How I got started in ColdFusion

Monday August 1, 2011

A while ago Steve Bryant came up with the excellent idea of August 1st being designated How I Got Started In ColdFusion Day, for which ColdFusion users tell their origin story. As a big fan of encouraging others to take up coding, I thought I’d bring my story to the table. Let’s start right back at the beginning…

We had computers in the house since I was young, and I’ve never felt any kind of fear or hesitation about jumping in and messing around using trial and error. I got to grips with DOS pretty fast, as was necessary in those days to launch games, and I remember some happy times using BBC computers at my primary school. The same school also had a physical ‘turtle’ device that you could put things on, program, and it would travel through the school corridors to its destination, and this concept fascinated me.

Moving on, both technology and my usage of computers were changing. In secondary school the social elements started appealing more and more, and I would head home and use messengers to chat to my friends as well as exploring the new world of online communities. I’d also spend far too much time creating terrible graphics, feeling like I was a great computer artist until I looked back at them the next day (I still do this sometimes). In school that pesky turtle came up again – this time in virtual form, I was taught about Visual Basic for Applications, and I loved finding out about easter eggs such as the flight simulator in Excel 97. Looking back, I really appreciate the exposure that I was given to programming, especially considering that I was at a girls school. A lot of this was down to a fantastic IT teacher, who sadly left, causing the program to go incredibly downhill at A-level stage, where a lot of people lost their passion due to the replacement teacher’s textbook teaching approach.

I was probably around 14 when I started getting interested in creating websites. I went through a phase of creating awful looking things that were hosted using a variety of free services, and were initially built using products like FrontPage, or even Word. I know. I don’t even want to think what the code would have looked like. It was only after getting more involved with online communities and reading blogs that I started to understand that you had so much more control over the output if you created it by hand. I bought a huge book about HTML and CSS which I have to this day, and I started using View Source to work out how things had been done. I never ripped off anyone’s site, but I learnt an awful lot from grabbing the entire source for sites and adapting it to understand how things worked.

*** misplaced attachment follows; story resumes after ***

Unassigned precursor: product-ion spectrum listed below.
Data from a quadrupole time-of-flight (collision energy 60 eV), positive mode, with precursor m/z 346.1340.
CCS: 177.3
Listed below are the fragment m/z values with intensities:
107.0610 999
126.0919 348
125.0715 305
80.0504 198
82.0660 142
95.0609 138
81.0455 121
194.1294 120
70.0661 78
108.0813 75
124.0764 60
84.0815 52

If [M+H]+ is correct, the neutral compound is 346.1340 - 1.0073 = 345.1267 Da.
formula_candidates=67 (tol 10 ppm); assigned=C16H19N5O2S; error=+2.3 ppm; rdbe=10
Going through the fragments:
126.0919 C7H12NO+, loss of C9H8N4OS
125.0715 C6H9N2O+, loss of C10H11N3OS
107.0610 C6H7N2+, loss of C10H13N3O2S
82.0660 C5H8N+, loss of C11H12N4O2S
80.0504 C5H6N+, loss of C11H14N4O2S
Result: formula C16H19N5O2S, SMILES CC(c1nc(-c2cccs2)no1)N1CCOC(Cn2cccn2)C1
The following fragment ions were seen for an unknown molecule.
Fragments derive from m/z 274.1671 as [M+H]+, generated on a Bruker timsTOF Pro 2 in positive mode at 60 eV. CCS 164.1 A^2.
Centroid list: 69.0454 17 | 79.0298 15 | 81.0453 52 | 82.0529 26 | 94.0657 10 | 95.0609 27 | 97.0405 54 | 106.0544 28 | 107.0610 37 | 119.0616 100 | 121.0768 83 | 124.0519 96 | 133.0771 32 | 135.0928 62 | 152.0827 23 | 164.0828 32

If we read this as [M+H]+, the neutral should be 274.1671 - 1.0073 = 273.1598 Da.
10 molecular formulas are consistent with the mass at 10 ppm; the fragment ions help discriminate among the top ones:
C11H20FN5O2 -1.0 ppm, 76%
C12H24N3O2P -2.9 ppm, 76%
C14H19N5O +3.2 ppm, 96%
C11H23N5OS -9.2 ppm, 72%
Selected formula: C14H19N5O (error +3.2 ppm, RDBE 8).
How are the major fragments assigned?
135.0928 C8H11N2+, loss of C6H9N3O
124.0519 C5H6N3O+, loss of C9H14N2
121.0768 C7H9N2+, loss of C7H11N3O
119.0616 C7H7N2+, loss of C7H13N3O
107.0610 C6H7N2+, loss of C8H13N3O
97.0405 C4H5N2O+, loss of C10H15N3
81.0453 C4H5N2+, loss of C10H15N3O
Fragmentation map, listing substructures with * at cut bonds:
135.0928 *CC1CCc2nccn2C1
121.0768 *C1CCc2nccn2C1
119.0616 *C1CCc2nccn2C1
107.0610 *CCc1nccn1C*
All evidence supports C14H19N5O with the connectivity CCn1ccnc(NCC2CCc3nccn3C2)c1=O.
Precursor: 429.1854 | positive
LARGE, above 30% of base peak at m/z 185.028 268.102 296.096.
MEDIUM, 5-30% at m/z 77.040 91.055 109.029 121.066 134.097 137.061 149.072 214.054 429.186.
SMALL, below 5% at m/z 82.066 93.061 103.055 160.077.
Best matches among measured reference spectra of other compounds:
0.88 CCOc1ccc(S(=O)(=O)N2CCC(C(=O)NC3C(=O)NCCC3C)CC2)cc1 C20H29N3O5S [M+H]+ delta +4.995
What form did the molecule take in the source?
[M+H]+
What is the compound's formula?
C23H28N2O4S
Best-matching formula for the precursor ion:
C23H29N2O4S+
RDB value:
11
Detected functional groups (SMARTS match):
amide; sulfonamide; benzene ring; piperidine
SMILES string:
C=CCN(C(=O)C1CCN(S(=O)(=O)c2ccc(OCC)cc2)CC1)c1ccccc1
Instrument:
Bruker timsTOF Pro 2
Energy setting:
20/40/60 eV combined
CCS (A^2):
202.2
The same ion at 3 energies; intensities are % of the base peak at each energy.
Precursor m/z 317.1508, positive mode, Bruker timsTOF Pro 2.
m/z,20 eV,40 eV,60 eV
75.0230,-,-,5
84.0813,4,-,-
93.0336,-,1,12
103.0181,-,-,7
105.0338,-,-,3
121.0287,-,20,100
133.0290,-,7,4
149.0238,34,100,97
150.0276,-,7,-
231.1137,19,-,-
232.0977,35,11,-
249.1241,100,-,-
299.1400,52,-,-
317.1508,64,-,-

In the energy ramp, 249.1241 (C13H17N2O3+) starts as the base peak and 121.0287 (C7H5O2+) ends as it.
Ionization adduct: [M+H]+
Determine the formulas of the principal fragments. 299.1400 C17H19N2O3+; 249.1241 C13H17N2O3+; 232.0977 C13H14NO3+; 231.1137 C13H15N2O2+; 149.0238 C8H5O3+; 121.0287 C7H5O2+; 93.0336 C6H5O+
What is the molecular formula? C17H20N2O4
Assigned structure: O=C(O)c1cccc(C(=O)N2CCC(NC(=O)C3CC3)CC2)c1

At this point everything was static. I had a blog, and that involved editing the homepage by hand, with archives being a copy/paste job into new files. It was all very tedious. On going to university that all changed. I’d known for a while that I wanted to do a computing course, and the course I ended up on taught me C, Java, Perl, PHP, Javascript, Actionscript, and… er… Lingo. We worked with Oracle and Access, and started making little basic CRUD applications. This was better – it does stuff!

Doing a sandwich course, my third year was a year in industry. There was only one place that I wanted to work for (they’d done the Lego Star Wars site – they must be awesome!), which was Lightmaker. I went for my interview and luckily got the job. I was told at the time that I should look into ColdFusion, as that would be one of the things I’d be working with. Within a couple of weeks I had been completely thrown in at the deep end – doing some major updates to an existing site for a big client, pretty much on my own. I will always be grateful to Julian Wheaton and Chris Williams, who both gave me a lot of time and patience, and taught me a lot.

Over the next few years I was a bit of an all-rounder – I mainly worked with ColdFusion or ASP, though I did a fair bit of Actionscript work too. At the time we were doing a lot of heavy, immersive Flash work, and ColdFusion was the natural pairing for a back-end technology. In general it made things so quick and easy to get done, and it was a great way to improve my general programming knowledge without getting bogged down with an unwieldy language or difficult syntax. From my humble student beginnings I started rising up the ranks, working on some huge client accounts and sites/brands that I genuinely loved, and even winning some big awards for some of them. The wonderful CF community played a big part in my development, as there are so many great snippets of code and bits of advice out there to learn from.

My role is a bit different now, and I spend most of my time talking to people about technology rather than getting my hands dirty. That’s not to say I turned my back on development – I have an R&D element to my role, and I do a fair amount of coding outside of my day job. I like to think that I’ve simply evolved, and have been able to bring in other things that I enjoy, such as meeting people and finding solutions for their problems. I am very glad that I got started with ColdFusion, as without it I never would have got to where I am today.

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